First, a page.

3. Paula Johnson

    Just worked 3 12’s in a row; one day off and 2 12’s. Lost a whole week of my life. I think if we work 12 hour shifts it would be easier if they were grouped together so you actually have a day off that is not spent sleeping. As for break-what are those? Normal is 12 1/2 hours with NO break. I’ve only been an RN for 1 1/2 years – 46 years old and already feeling the burnout.

  4. T. Alloway

    As an experienced RN who works two12 hr night shifts per week by choice, would quit if forced to go back to 8 hr shifts. The paperwork is the same for an 8 hr shift as for a 12 hr shift. You therefor have more time to spend with your patients on a 12 hr shift.

    What I am finding is that many of the new nurses are there to visit and joke around, NOT for patient care,
    It occasionally scares me that many of the younger nurses do not have the appropriate attitude nor do they seem to care about the patients under thair care.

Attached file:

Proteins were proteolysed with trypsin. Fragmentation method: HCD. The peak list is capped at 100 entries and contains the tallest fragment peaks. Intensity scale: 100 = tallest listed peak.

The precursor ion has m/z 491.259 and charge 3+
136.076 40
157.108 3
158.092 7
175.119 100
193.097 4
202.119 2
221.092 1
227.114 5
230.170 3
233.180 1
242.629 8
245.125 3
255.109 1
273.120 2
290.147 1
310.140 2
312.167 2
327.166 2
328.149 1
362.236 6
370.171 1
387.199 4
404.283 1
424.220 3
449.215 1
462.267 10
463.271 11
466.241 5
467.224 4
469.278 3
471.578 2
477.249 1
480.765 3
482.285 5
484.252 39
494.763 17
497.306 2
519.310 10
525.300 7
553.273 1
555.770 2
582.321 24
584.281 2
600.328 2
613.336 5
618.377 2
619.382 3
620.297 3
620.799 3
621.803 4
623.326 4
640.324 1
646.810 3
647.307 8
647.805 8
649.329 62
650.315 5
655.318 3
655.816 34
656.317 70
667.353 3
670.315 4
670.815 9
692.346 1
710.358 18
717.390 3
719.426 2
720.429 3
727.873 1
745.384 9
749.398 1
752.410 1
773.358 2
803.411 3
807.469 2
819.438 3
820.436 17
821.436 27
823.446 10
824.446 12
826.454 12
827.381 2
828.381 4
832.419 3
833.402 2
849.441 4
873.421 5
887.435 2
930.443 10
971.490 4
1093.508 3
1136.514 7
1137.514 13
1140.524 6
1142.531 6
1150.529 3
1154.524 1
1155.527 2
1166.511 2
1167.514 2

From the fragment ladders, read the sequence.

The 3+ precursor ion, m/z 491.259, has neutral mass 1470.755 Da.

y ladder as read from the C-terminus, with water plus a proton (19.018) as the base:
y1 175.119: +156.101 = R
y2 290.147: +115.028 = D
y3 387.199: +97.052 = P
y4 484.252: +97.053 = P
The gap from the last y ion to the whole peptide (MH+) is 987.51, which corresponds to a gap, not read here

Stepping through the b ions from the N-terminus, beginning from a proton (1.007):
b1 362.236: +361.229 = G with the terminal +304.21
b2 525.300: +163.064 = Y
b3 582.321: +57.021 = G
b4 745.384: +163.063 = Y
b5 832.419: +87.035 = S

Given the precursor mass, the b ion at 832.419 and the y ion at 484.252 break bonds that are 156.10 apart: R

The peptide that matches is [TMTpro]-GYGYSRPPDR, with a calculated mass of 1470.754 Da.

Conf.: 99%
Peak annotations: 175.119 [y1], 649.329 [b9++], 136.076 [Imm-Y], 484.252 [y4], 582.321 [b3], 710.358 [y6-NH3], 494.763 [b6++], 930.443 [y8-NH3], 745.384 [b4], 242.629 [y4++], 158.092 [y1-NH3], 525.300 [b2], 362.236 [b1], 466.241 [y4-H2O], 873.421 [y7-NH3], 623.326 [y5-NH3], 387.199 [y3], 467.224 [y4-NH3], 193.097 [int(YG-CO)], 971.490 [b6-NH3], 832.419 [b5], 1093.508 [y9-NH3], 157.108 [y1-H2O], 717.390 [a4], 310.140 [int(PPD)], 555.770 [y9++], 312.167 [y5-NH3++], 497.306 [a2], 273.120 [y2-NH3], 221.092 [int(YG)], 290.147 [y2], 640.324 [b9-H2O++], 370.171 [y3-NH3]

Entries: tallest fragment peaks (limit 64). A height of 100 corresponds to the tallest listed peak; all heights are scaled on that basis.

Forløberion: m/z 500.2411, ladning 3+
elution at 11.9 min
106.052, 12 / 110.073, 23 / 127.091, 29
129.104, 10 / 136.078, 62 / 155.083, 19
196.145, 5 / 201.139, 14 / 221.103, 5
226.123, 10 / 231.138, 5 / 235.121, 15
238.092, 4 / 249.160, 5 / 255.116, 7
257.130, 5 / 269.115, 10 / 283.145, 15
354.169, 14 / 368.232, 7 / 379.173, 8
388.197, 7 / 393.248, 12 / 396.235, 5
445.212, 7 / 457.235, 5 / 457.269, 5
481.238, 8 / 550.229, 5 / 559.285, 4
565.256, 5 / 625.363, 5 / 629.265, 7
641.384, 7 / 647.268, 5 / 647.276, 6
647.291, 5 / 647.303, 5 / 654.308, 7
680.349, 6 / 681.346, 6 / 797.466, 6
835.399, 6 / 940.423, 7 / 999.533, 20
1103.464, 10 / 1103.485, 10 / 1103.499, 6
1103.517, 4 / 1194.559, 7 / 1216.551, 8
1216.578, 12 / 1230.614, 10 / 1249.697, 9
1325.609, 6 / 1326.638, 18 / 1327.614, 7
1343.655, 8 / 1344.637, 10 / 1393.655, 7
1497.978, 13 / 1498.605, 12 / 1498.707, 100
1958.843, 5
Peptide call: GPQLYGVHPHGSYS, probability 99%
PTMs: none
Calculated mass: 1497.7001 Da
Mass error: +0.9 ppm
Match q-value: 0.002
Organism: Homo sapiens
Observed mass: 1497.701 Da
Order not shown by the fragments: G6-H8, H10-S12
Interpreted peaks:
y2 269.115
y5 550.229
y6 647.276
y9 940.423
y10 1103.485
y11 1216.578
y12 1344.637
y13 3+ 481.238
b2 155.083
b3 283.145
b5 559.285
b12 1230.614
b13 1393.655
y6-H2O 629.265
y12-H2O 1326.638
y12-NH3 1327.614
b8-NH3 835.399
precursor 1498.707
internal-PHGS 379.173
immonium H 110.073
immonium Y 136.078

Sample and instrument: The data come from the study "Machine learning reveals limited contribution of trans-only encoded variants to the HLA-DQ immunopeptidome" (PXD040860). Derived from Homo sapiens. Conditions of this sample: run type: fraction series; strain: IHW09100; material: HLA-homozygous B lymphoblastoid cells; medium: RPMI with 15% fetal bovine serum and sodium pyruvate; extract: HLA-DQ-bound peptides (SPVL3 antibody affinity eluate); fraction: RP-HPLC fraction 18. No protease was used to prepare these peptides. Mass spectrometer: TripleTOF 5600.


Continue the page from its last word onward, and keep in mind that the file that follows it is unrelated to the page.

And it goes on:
That more than the hours worked, to me, is the reason for some of the patient deaths mentioned in the above article.

    I have seen nurses chat socially for literally hours, at the desk, without ever going in their pts rooms to check on them.

    The requirements to get into nursing school should never have been changed to a lottery system. It takes
    someone with a caring, giving personality to be willing to commit themselves to their patients while on duty, Not someone who heard that nurses make a good wage and are there only for the pay check, or just want to socalize, Some are only in nursing to find a doctor for marry, (I have seen marriages broken up by some young nurses willing to flirt, and whatever else it took, to get an MD to leave his wife for her.)

    Yes ther are still many dedicated nurses still working, and some new grads who will grow into excellent nurses, we can only hope that the rest of them find other jobs in the field where a persons life will not depend on their watchfulness,